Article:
He said the withdrawal deal was "fair and balanced" and both sides "want to avoid using the backstop", the key sticking point for Brexiteers in the United Kingdom, because it would allow the EU to trigger a back-up plan of keeping the United Kingdom within its Customs Union if an amicable trade agreement for the future is not struck within the transition period - set to run until December 2021.
He added: "I find it impossible to believe that the Secretaries of State of exiting European Union, whether it's David Davis or Dominic Raab, were not aware of the sort of direction in which this negotiation was going".
Ms Rudd pleaded with Tory rebels to back the Prime Minister and her Brexit deal on her return to Government as the new Work and Pensions Secretary, saying: "This is not a time for changing our leader".
More than 20 lawmakers have said publicly that they have done so, but others are thought to have submitted letters confidentially. In a BBC radio interview on Sunday, he didn't sound like someone on the brink of unleashing political chaos.
Prime Minister Theresa May's suggestion that issues with the Brexit deal can be remedied in talks over its future ties with the bloc are "a tragic illusion" or "an attempt at deception", former Foreign Secretary Boris Johnson said.More news: White House to Revoke Acosta’s Press Pass Again at End of Month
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"That would ensure no hard border in Northern Ireland and avoid the need for the government's half-baked backstop deal".
"No deal better than the one on the table can be reached", Germany's European affairs minister, Michael Roth, said.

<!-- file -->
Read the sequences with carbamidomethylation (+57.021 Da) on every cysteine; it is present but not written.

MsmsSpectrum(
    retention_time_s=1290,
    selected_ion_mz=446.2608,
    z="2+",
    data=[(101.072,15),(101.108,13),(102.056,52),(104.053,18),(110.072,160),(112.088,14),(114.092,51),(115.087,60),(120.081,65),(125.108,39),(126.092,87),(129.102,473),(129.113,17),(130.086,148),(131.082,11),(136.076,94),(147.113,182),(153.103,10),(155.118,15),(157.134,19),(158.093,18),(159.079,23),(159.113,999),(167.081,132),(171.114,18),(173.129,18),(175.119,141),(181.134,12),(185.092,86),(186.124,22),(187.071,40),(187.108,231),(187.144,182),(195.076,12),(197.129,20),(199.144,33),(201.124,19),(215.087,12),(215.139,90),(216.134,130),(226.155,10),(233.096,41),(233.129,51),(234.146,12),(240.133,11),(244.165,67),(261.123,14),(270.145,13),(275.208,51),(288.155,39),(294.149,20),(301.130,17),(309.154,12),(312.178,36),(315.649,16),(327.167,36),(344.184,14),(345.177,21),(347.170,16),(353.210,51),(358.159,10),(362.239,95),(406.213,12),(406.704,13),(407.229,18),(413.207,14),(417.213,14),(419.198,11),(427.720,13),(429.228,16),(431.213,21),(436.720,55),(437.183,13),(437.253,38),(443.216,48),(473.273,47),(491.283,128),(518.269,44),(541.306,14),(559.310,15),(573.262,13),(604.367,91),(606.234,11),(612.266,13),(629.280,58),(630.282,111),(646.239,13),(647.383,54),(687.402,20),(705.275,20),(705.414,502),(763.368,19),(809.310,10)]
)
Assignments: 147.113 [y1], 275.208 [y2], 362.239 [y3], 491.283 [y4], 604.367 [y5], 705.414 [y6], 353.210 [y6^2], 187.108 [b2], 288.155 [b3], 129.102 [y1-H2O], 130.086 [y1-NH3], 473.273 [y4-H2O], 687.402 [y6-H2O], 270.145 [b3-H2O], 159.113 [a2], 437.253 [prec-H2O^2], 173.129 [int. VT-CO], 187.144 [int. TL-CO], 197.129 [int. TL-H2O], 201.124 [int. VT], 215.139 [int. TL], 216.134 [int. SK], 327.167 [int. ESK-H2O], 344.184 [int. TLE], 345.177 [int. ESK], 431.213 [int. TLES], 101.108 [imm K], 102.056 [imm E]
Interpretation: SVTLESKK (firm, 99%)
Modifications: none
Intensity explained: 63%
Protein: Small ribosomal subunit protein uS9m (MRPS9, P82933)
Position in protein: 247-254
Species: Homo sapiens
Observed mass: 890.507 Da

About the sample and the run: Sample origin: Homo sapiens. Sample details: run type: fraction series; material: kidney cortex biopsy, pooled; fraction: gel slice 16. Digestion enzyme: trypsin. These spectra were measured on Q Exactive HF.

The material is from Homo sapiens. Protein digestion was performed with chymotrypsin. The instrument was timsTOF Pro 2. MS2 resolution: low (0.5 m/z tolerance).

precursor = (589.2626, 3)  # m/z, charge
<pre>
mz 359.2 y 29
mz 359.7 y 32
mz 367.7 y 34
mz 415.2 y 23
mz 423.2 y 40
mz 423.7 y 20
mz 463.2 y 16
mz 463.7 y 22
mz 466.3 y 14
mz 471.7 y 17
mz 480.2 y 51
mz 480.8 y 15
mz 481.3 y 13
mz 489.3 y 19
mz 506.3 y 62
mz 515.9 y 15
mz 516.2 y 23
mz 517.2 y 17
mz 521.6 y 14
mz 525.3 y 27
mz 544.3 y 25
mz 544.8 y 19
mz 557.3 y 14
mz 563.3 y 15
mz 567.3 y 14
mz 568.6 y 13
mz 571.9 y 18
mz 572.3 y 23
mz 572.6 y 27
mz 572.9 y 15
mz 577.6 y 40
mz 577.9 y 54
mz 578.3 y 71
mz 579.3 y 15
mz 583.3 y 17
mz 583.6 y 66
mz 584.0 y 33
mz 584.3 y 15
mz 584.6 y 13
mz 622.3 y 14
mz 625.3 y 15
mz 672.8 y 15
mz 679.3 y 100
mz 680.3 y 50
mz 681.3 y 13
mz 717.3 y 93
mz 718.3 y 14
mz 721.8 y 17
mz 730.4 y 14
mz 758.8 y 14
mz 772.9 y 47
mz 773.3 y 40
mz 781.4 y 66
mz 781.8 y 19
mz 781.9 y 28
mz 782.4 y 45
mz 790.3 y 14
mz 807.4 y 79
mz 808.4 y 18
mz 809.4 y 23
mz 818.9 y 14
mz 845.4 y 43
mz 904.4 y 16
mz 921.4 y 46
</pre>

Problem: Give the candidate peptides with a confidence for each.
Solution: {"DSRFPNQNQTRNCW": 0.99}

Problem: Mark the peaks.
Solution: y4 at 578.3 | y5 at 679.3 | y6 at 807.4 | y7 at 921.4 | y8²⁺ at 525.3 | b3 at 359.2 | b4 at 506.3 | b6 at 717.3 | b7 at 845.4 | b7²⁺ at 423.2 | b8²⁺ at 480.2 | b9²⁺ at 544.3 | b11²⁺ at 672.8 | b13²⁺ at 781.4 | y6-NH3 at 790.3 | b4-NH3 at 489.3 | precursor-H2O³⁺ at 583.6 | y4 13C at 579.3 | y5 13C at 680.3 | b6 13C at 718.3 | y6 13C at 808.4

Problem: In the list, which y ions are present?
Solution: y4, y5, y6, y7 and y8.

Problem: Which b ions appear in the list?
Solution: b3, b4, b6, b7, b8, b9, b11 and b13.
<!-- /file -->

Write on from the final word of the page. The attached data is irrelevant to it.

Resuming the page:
He said he voted Remain in the 2016 referendum but if there were to be another, he said: "I don't know how I would vote - what the options would be at that time".
"We won't agree the leaving part, the withdrawal agreement, until we have got what we want in the future relationship because these two go together. I want the future relationship to be in place on 1 January 2021". It would mean more division, more uncertainty and a failure to deliver on the vote of the British people, ' she added.
Mr Mundell said he has reservations about the Prime Minister's draft Brexit deal but other alternatives were "even more unpalatable". "Surely, surely we can go better than this".
Mrs May's deal faces the prospect of being voted down in the House of Commons given the fierce opposition to her withdrawal plan puts a majority in doubt.
CBI president John Allan said such a Brexit would be a "wrecking ball" for Britain's economy while CBI director-general Carolyn Fairbairn said politicians were playing a high-stakes game that could lead to an accidental, no-deal departure.
"The government have to go back to the European Union and renegotiate rapidly", he said, adding that second Brexit referendum was "an option for the future" and "not an option for today". "What's the question going to be?"